Having more parks, forests, playing fields affects health behaviors, study says
THURSDAY, Nov. 6 (HealthDay News) -- Health inequalities between rich and poor people are much lower in areas that have lots of green space, such as parks, forests and playing fields, a large British study finds.
Dr. Richard Mitchell, of the University of Glasgow, and his colleagues noted that previous studies have shown that the presence of green space has an independent beneficial effect on health and health-related behaviors. They wanted to examine whether access to green space might also affect income-related health disparities.
Mitchell and his team looked at the almost 41 million people in England below retirement age and obtained individual death records for 366,348 people to determine the association between exposure to green space, income, all-cause mortality, and cause-specific death (circulatory disease, lung cancer and suicide) from 2001 to 2005.
In areas with the most green space, the health gap between the richest and poorest people was about half as large as that in the least green areas -- an incident rate ratio (IRR) of 1.93 in the least green and 1.43 in the most green. IRR is a measure of how much higher the rate of death is among the poorest, when compared with that among the richest.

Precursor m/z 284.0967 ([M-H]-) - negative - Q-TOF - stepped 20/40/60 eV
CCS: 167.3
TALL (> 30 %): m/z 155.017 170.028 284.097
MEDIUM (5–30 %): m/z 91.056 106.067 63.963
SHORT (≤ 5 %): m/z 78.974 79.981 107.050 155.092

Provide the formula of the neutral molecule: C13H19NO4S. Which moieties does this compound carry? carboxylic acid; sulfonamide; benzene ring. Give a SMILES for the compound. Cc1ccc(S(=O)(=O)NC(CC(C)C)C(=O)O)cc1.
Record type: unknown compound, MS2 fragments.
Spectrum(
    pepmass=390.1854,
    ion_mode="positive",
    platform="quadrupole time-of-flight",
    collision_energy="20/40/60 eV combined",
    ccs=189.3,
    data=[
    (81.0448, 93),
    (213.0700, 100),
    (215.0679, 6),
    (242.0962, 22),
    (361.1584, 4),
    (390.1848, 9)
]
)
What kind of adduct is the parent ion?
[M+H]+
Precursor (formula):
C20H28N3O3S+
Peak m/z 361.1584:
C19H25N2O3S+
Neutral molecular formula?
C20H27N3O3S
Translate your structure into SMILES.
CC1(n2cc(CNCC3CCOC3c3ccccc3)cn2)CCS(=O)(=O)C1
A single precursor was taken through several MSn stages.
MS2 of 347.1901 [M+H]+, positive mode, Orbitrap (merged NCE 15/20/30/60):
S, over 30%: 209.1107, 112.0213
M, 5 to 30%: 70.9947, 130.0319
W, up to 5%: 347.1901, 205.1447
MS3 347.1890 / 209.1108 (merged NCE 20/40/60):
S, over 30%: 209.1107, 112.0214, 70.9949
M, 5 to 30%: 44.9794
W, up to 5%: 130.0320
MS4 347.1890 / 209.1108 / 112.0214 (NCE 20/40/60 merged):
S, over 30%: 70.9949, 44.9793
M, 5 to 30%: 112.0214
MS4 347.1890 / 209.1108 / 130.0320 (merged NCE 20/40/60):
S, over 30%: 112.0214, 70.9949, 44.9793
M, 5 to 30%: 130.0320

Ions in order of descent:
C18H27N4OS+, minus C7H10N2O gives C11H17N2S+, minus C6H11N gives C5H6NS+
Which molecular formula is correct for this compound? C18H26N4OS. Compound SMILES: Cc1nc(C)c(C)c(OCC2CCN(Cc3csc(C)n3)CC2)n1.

The difference in IRR for circulatory disease was even larger -- 2.19 in the least green areas and 1.54 in the most green. The amount of green space had no effect on deaths caused by lung cancer or suicide.
"The implications of this study are clear: Environments that promote good health might be crucial in the fight to reduce health inequalities," Mitchell and colleagues concluded.
The study was published in this week's special issue of The Lancet, which focuses on social determinants of health.
"This study offers valuable evidence that green space does more than pretty up a neighborhood; i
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